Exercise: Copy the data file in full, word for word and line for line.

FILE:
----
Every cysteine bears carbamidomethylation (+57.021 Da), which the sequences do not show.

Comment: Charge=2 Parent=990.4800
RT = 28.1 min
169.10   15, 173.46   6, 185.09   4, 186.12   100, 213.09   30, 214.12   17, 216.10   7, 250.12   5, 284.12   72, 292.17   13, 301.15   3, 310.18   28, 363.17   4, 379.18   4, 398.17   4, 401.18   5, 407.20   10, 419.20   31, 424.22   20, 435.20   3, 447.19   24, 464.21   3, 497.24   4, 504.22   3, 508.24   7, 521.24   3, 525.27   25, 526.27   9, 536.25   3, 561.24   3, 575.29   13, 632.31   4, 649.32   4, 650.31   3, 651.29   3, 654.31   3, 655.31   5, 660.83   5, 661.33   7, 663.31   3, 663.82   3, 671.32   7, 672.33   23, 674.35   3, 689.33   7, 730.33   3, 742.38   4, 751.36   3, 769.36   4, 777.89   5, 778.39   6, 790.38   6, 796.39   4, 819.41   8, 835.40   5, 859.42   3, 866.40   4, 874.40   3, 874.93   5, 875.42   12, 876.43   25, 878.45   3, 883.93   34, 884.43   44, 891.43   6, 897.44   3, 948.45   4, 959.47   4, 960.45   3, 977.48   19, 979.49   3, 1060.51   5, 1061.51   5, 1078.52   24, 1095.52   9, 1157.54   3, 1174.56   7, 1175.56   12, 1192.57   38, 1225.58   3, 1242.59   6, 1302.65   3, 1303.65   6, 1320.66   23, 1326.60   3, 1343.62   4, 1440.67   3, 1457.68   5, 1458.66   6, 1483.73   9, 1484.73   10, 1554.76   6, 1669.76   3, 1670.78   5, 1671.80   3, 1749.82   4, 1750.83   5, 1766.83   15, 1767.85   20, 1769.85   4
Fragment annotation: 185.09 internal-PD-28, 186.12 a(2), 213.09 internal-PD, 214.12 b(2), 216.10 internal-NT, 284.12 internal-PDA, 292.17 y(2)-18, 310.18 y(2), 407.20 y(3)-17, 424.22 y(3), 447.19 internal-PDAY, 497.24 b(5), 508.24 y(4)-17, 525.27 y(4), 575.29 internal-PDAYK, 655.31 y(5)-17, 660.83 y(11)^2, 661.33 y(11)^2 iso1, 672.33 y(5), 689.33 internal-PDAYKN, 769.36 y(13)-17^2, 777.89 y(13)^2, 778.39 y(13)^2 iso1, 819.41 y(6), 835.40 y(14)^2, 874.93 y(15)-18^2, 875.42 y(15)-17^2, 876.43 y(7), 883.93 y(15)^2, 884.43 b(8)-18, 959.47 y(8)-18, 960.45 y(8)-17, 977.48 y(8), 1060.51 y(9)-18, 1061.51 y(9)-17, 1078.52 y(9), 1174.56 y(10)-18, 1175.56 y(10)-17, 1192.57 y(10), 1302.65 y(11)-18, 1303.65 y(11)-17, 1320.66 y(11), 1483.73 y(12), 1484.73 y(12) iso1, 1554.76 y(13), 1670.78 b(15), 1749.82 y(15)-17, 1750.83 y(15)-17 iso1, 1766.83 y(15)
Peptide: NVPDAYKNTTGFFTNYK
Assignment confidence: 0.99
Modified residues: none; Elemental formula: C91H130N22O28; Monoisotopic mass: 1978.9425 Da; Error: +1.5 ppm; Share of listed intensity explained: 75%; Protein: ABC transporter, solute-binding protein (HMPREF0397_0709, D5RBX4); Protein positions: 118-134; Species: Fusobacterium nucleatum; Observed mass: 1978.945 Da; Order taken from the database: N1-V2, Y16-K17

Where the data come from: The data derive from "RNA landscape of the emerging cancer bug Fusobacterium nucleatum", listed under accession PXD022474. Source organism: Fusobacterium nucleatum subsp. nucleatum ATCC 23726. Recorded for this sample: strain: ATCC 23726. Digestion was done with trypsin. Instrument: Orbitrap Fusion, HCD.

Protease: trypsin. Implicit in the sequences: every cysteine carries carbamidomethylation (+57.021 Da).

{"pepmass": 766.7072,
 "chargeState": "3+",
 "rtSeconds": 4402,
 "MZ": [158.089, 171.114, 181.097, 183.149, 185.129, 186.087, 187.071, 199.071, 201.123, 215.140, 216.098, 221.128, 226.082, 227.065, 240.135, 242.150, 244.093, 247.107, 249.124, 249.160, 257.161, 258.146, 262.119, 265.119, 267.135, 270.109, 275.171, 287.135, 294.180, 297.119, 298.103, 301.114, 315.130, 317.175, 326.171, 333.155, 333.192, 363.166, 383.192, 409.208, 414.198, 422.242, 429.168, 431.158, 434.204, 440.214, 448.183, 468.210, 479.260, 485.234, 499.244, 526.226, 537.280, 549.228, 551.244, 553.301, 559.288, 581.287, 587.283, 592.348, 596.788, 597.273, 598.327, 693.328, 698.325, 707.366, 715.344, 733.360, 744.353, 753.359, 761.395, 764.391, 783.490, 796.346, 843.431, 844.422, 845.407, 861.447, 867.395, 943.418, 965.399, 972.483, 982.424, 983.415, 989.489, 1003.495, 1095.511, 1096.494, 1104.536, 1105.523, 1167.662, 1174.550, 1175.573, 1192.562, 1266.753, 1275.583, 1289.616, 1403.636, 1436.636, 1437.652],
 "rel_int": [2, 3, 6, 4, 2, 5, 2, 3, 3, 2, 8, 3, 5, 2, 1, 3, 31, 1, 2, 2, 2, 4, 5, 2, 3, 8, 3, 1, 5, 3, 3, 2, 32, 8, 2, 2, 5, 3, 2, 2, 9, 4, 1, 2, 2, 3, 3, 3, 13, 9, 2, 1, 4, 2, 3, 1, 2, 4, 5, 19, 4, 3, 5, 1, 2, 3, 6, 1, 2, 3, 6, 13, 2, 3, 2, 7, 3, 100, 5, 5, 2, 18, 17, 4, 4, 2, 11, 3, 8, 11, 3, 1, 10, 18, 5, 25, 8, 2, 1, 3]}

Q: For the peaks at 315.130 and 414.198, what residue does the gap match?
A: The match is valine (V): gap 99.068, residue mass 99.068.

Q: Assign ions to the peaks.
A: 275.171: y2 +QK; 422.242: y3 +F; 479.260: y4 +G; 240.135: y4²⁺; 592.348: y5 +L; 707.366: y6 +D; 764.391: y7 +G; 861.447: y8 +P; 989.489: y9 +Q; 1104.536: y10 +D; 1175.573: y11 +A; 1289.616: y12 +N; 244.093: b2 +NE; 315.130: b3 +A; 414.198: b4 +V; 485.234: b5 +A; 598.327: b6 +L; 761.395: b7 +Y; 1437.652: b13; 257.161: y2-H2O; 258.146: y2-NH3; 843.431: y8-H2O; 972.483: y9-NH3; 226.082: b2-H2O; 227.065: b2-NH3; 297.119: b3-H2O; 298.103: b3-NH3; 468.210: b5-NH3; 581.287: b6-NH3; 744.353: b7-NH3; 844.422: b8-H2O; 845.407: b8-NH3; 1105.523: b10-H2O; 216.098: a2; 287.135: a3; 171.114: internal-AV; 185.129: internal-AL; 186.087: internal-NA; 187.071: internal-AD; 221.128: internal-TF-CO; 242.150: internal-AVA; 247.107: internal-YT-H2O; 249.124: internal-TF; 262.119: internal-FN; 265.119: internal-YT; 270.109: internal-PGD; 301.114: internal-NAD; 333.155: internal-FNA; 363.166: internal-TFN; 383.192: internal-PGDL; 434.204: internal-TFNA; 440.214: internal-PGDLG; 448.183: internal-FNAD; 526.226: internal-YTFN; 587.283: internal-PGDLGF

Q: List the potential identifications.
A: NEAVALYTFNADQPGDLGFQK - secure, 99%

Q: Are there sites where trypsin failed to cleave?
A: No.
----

Every cysteine bears carbamidomethylation (+57.021 Da), which the sequences do not show.

Comment: Charge=2 Parent=990.4800
RT = 28.1 min
169.10   15, 173.46   6, 185.09   4, 186.12   100, 213.09   30, 214.12   17, 216.10   7, 250.12   5, 284.12   72, 292.17   13, 301.15   3, 310.18   28, 363.17   4, 379.18   4, 398.17   4, 401.18   5, 407.20   10, 419.20   31, 424.22   20, 435.20   3, 447.19   24, 464.21   3, 497.24   4, 504.22   3, 508.24   7, 521.24   3, 525.27   25, 526.27   9, 536.25   3, 561.24   3, 575.29   13, 632.31   4, 649.32   4, 650.31   3, 651.29   3, 654.31   3, 655.31   5, 660.83   5, 661.33   7, 663.31   3, 663.82   3, 671.32   7, 672.33   23, 674.35   3, 689.33   7, 730.33   3, 742.38   4, 751.36   3, 769.36   4, 777.89   5, 778.39   6, 790.38   6, 796.39   4, 819.41   8, 835.40   5, 859.42   3, 866.40   4, 874.40   3, 874.93   5, 875.42   12, 876.43   25, 878.45   3, 883.93   34, 884.43   44, 891.43   6, 897.44   3, 948.45   4, 959.47   4, 960.45   3, 977.48   19, 979.49   3, 1060.51   5, 1061.51   5, 1078.52   24, 1095.52   9, 1157.54   3, 1174.56   7, 1175.56   12, 1192.57   38, 1225.58   3, 1242.59   6, 1302.65   3, 1303.65   6, 1320.66   23, 1326.60   3, 1343.62   4, 1440.67   3, 1457.68   5, 1458.66   6, 1483.73   9, 1484.73   10, 1554.76   6, 1669.76   3, 1670.78   5, 1671.80   3, 1749.82   4, 1750.83   5, 1766.83   15, 1767.85   20, 1769.85   4
Fragment annotation: 185.09 internal-PD-28, 186.12 a(2), 213.09 internal-PD, 214.12 b(2), 216.10 internal-NT, 284.12 internal-PDA, 292.17 y(2)-18, 310.18 y(2), 407.20 y(3)-17, 424.22 y(3), 447.19 internal-PDAY, 497.24 b(5), 508.24 y(4)-17, 525.27 y(4), 575.29 internal-PDAYK, 655.31 y(5)-17, 660.83 y(11)^2, 661.33 y(11)^2 iso1, 672.33 y(5), 689.33 internal-PDAYKN, 769.36 y(13)-17^2, 777.89 y(13)^2, 778.39 y(13)^2 iso1, 819.41 y(6), 835.40 y(14)^2, 874.93 y(15)-18^2, 875.42 y(15)-17^2, 876.43 y(7), 883.93 y(15)^2, 884.43 b(8)-18, 959.47 y(8)-18, 960.45 y(8)-17, 977.48 y(8), 1060.51 y(9)-18, 1061.51 y(9)-17, 1078.52 y(9), 1174.56 y(10)-18, 1175.56 y(10)-17, 1192.57 y(10), 1302.65 y(11)-18, 1303.65 y(11)-17, 1320.66 y(11), 1483.73 y(12), 1484.73 y(12) iso1, 1554.76 y(13), 1670.78 b(15), 1749.82 y(15)-17, 1750.83 y(15)-17 iso1, 1766.83 y(15)
Peptide: NVPDAYKNTTGFFTNYK
Assignment confidence: 0.99
Modified residues: none; Elemental formula: C91H130N22O28; Monoisotopic mass: 1978.9425 Da; Error: +1.5 ppm; Share of listed intensity explained: 75%; Protein: ABC transporter, solute-binding protein (HMPREF0397_0709, D5RBX4); Protein positions: 118-134; Species: Fusobacterium nucleatum; Observed mass: 1978.945 Da; Order taken from the database: N1-V2, Y16-K17

Where the data come from: The data derive from "RNA landscape of the emerging cancer bug Fusobacterium nucleatum", listed under accession PXD022474. Source organism: Fusobacterium nucleatum subsp. nucleatum ATCC 23726. Recorded for this sample: strain: ATCC 23726. Digestion was done with trypsin. Instrument: Orbitrap Fusion, HCD.

Protease: trypsin. Implicit in the sequences: every cysteine carries carbamidomethylation (+57.021 Da).

{"pepmass": 766.7072,
 "chargeState": "3+",
 "rtSeconds": 4402,
 "MZ": [158.089, 171.114, 181.097, 183.149, 185.129, 186.087, 187.071, 199.071, 201.123, 215.140, 216.098, 221.128, 226.082, 227.065, 240.135, 242.150, 244.093, 247.107, 249.124, 249.160, 257.161, 258.146, 262.119, 265.119, 267.135, 270.109, 275.171, 287.135, 294.180, 297.119, 298.103, 301.114, 315.130, 317.175, 326.171, 333.155, 333.192, 363.166, 383.192, 409.208, 414.198, 422.242, 429.168, 431.158, 434.204, 440.214, 448.183, 468.210, 479.260, 485.234, 499.244, 526.226, 537.280, 549.228, 551.244, 553.301, 559.288, 581.287, 587.283, 592.348, 596.788, 597.273, 598.327, 693.328, 698.325, 707.366, 715.344, 733.360, 744.353, 753.359, 761.395, 764.391, 783.490, 796.346, 843.431, 844.422, 845.407, 861.447, 867.395, 943.418, 965.399, 972.483, 982.424, 983.415, 989.489, 1003.495, 1095.511, 1096.494, 1104.536, 1105.523, 1167.662, 1174.550, 1175.573, 1192.562, 1266.753, 1275.583, 1289.616, 1403.636, 1436.636, 1437.652],
 "rel_int": [2, 3, 6, 4, 2, 5, 2, 3, 3, 2, 8, 3, 5, 2, 1, 3, 31, 1, 2, 2, 2, 4, 5, 2, 3, 8, 3, 1, 5, 3, 3, 2, 32, 8, 2, 2, 5, 3, 2, 2, 9, 4, 1, 2, 2, 3, 3, 3, 13, 9, 2, 1, 4, 2, 3, 1, 2, 4, 5, 19, 4, 3, 5, 1, 2, 3, 6, 1, 2, 3, 6, 13, 2, 3, 2, 7, 3, 100, 5, 5, 2, 18, 17, 4, 4, 2, 11, 3, 8, 11, 3, 1, 10, 18, 5, 25, 8, 2, 1, 3]}

Q: For the peaks at 315.130 and 414.198, what residue does the gap match?
A: The match is valine (V): gap 99.068, residue mass 99.068.

Q: Assign ions to the peaks.
A: 275.171: y2 +QK; 422.242: y3 +F; 479.260: y4 +G; 240.135: y4²⁺; 592.348: y5 +L; 707.366: y6 +D; 764.391: y7 +G; 861.447: y8 +P; 989.489: y9 +Q; 1104.536: y10 +D; 1175.573: y11 +A; 1289.616: y12 +N; 244.093: b2 +NE; 315.130: b3 +A; 414.198: b4 +V; 485.234: b5 +A; 598.327: b6 +L; 761.395: b7 +Y; 1437.652: b13; 257.161: y2-H2O; 258.146: y2-NH3; 843.431: y8-H2O; 972.483: y9-NH3; 226.082: b2-H2O; 227.065: b2-NH3; 297.119: b3-H2O; 298.103: b3-NH3; 468.210: b5-NH3; 581.287: b6-NH3; 744.353: b7-NH3; 844.422: b8-H2O; 845.407: b8-NH3; 1105.523: b10-H2O; 216.098: a2; 287.135: a3; 171.114: internal-AV; 185.129: internal-AL; 186.087: internal-NA; 187.071: internal-AD; 221.128: internal-TF-CO; 242.150: internal-AVA; 247.107: internal-YT-H2O; 249.124: internal-TF; 262.119: internal-FN; 265.119: internal-YT; 270.109: internal-PGD; 301.114: internal-NAD; 333.155: internal-FNA; 363.166: internal-TFN; 383.192: internal-PGDL; 434.204: internal-TFNA; 440.214: internal-PGDLG; 448.183: internal-FNAD; 526.226: internal-YTFN; 587.283: internal-PGDLGF

Q: List the potential identifications.
A: NEAVALYTFNADQPGDLGFQK - secure, 99%

Q: Are there sites where trypsin failed to cleave?
A: No.